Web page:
By: Ahmad Graves-El
VINELAND, N.J. – A local manufacturing company, Bridor, used a day set aside to appreciate the hard work of its employees to also raise funds for a South Jersey child who has cancer.
On Tuesday, July 3, Bridor, a privately owned French company that manufactures bread and pastry products in Vineland for sale and distribution around the world, held a charity dunk tank event at its annual Employee Appreciation Day to help raise funds for Ian Davis who was recently diagnosed with acute lymphoblastic leukemia (ALL).
According to stjude.org, “ALL affects a type of white blood cell called lymphocytes, causing them to build up in the liver, spleen and lymph nodes,” which makes it difficult to fight off infections.
Ron Huffstickler, operations manager at Bridor who is close with Davis’ family, came up with the idea to assist Ian with the charity dunk tank.
“His father is a good friend of mine, and so is his mother (Anthony and Gina Davis),” Huffstickler said. “I would normally give [donations] to Wounded Warriors because that’s the charity I personally contribute to. But when I found out about Ian’s condition, I just thought … if I can lessen any of the stress that’s on their family, and just help out a little bit, I’d rather do it locally.”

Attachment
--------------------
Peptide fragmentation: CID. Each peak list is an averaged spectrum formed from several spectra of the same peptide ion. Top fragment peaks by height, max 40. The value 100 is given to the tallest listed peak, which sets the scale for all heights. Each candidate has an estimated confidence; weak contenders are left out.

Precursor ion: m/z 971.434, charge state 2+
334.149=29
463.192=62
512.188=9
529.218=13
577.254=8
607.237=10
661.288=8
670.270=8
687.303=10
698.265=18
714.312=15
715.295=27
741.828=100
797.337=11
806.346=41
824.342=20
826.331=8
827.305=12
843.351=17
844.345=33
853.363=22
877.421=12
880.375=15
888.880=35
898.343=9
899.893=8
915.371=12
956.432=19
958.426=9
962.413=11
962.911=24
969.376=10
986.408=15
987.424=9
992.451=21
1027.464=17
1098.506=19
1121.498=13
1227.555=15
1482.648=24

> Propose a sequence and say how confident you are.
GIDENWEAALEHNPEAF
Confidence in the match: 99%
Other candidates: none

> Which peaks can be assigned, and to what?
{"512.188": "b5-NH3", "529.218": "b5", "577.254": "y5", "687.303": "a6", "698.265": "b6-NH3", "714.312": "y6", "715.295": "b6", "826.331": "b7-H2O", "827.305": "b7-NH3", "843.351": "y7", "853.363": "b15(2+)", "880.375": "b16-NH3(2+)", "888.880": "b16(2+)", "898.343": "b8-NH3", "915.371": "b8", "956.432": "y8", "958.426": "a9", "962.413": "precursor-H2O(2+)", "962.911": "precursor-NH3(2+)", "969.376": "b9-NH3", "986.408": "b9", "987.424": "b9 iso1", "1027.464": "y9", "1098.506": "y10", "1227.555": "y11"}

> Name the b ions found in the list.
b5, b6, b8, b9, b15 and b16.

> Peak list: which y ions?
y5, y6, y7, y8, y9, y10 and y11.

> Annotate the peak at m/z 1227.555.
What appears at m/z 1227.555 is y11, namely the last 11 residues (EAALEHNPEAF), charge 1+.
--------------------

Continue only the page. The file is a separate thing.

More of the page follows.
Huffstickler graciously volunteered to be the designated “dunkee” at the event and Bridor workers had an enjoyable time throwing softball-sized spheres at a target in attempts to dunk their fellow employee in the huge tank of water, all for a great cause.
According to Jim Economy, HR director with Bridor, the company raised $495 for Davis, who is a student at Simmons Elementary School in Clayton.
“It was a minimum of $1,” said Economy, regarding the variations of donations that were given. “Some employees donated $5 … and one employee donated $100.”
Although they are happy with the results of the charity dunk tank, Huffstickler and Economy had other admirable goals they were hoping to reach as well.
“Honestly, I just like to see the support that Bridor can do throughout the community,” Huffstickler said. “To me … it’s … trying to do something good for somebody that needs it.”
“My goal is to have Ian here in perfect 100 percent health running around to meet all the people who helped raise money,” Economy said. “And I’m going to give the kid as many hot dogs and hamburgers he can wolf down.”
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